M’s husband seemed a reasonable man, but hired a formidable family law trial attorney. Nonetheless, M and I, and M and his attorneys met informally to discuss settlement. As is par for the course, the attorneys took turns raising relevant facts and legal issues, making legal arguments, and opining on what the judge may do if the case went to trial. But, despite repeated meetings and a smoking gun that put M and his $30 million trust funds at the mercy of the court, M’s husband’s attorney kept digging-in his heels and with an air of disdain threatening to see us in court.
M felt as though she had hit a dead-end and her only options were to accept her husband’s inadequate settlement offer or prepare for a costly legal battle, but I knew there was still a good chance of settling without going to court because we had indisputable evidence that M’s trust attorney had threatened to act in bad faith to avoid a spousal support obligation. The question was, what or who could persuade M’s attorney to back-off and encourage his client to settle.
My answer: hire a renowned San Francisco family law trial lawyer twenty years my senior to serve as co-counsel, someone M’s male attorney would consider a formidable adversary who would easily prevail at trial. The outcome: within three weeks, M had in-hand, a stellar signed Marital Settlement Agreement that exceeded her wildest dreams.
The morals of this story?
First, if you’re considering/using mediation or participating in a settlement conference, know that, despite having obvious factors in your favor, you may face unreasonable opponents whose biases can cloud their judgment.
Second, the keys to overcoming seemingly insurmountable challenges and improving the odds of reaching divorce settlements in mediation are threefold: Making good preliminary choices, like the ones listed below, paying close attention to intangible nuances, and adjusting your strategy accordingly.
1. Choose your mediator wisely
The success of divorce mediation depends on the nature and experience of the people involved. If a mediator lacks the knowledge, skills and authority required to move negotiations productively forward, the mediation can easily be derailed and fruitless. If your spouse and his or her attorney appear incapable of negotiating and/or compromising, you may assume negotiations will fail, but don’t jump to conclusions. Instead, find a mediator who is an experienced family law trial attorney or retired judge with a reputation for settling complex, contentious cases involving difficult people.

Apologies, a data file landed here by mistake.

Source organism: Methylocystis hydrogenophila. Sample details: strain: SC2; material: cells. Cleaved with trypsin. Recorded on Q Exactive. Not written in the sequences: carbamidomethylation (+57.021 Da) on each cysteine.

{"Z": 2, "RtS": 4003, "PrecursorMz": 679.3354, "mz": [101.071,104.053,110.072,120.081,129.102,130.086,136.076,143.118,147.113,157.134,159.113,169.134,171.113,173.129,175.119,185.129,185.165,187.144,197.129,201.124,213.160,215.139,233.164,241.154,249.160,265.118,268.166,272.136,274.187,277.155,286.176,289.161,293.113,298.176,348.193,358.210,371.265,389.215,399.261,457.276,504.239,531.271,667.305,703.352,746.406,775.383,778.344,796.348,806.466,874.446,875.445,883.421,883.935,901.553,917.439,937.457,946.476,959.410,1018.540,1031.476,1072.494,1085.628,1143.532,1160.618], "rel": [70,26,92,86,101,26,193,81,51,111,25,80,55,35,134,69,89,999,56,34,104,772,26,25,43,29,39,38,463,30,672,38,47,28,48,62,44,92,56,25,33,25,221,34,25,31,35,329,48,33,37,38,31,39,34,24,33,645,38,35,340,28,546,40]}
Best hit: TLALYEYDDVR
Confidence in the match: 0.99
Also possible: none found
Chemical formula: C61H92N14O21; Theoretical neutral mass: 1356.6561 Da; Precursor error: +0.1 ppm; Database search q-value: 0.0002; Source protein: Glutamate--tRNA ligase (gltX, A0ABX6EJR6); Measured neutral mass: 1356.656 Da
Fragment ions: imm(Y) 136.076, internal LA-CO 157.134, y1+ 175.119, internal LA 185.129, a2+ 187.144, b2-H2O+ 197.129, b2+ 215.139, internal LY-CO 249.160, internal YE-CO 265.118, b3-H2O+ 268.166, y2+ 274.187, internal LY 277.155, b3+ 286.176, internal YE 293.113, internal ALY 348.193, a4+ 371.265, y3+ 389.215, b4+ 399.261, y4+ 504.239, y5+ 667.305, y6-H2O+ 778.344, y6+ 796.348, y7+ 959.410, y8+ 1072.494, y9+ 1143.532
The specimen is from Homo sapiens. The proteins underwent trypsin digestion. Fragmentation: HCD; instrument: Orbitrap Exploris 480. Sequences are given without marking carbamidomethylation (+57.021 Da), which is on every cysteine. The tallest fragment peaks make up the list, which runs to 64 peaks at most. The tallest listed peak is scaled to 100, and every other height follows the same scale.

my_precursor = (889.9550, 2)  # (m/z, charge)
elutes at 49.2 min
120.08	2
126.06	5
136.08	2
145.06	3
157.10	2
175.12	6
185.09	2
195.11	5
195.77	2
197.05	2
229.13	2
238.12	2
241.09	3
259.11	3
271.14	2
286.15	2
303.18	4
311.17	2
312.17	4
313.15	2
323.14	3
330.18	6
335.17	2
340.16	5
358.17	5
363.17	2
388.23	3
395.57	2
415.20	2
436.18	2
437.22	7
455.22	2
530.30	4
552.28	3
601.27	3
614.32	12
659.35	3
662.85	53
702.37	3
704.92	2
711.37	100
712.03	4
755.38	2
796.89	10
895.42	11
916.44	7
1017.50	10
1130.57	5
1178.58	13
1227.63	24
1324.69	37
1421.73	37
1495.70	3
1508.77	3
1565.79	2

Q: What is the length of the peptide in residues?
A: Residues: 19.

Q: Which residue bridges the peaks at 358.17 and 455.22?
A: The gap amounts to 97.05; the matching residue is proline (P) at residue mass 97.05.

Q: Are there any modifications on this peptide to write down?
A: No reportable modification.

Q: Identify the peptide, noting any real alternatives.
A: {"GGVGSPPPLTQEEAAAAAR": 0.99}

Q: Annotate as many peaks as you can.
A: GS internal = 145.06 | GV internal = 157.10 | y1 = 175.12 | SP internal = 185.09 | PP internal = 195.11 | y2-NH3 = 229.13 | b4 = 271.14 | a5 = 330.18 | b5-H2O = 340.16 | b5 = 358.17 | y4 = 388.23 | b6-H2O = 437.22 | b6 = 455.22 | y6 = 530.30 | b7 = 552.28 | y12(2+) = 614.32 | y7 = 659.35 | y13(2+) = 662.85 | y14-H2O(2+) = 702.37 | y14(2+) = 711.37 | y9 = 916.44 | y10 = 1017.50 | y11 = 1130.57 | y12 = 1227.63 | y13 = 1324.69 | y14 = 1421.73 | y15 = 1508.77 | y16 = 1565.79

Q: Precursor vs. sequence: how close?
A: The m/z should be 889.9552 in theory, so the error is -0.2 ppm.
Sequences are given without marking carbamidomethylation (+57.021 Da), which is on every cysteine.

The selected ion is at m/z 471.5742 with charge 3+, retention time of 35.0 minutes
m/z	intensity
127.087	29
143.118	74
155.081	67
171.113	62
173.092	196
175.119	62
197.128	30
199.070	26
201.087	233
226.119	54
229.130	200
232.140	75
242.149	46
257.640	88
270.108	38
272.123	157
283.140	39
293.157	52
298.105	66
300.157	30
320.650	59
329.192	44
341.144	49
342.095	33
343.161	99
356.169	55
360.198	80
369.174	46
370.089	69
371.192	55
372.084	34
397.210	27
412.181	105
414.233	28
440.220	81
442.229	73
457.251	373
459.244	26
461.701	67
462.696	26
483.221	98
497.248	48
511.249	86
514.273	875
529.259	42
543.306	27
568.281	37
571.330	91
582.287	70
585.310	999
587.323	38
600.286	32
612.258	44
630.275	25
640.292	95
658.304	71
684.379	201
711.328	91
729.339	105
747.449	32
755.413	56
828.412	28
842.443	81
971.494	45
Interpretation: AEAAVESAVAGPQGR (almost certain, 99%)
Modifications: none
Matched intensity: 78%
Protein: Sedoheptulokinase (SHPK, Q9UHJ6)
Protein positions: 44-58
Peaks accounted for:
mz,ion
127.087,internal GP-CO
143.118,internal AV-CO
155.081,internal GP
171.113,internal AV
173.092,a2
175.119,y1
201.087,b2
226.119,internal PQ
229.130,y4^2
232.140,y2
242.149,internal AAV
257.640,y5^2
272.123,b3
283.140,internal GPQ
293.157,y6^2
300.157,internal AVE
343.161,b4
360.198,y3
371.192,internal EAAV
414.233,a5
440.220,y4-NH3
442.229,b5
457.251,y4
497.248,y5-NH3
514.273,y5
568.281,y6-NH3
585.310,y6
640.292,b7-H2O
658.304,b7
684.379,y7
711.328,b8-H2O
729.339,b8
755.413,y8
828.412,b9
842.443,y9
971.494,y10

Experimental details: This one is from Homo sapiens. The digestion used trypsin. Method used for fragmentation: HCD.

I’m a fan of Mill Valley, California mediator Gary Friedman. Gary is the author of A Guide to Divorce Mediation, (Workman Publishing, l993), co-author, with Jack Himmelstein, of Challenging Conflict: Mediation Through Understanding (published by the American Bar Association and Harvard’s Program on Negotiation, 2008) and co-founder of The Center for Understanding in Conflict, where Gary and Jack train mediators in an Understanding-based model of mediation. Gary has an uncanny way of getting to the heart of matters and usng conflict as fertile ground for satisfactory long-term agreements.
John P. McCall of McCall & McCall in San Rafael, California, a veteran Marin County family law professional, is a private judge and settlement conference officer I trust with sophisticated clients and issues. In my personal experience, John is kind, considerate, talented, and generous. His mastery of current case law, adroit application of legal logic, and graciousness make his settlement conferences comfortable and often, successful for clients and attorneys.
2. Understand the roles of your team members
Many people don’t understand a mediator’s role. A mediator is a neutral third party whose role is to facilitate the voluntary resolution of issues presented in mediation. A mediator may also prepare the documents necessary to memorialize agreements and legally process a divorce.
A mediator isn’t a judge, but you may hire a private judge to serve as a mediator or settlement conference officer. The benefits of hiring a private judge are, their mastery of California’s family laws and civil procedures and legal authority to make mediated agreements legally binding orders during mediation.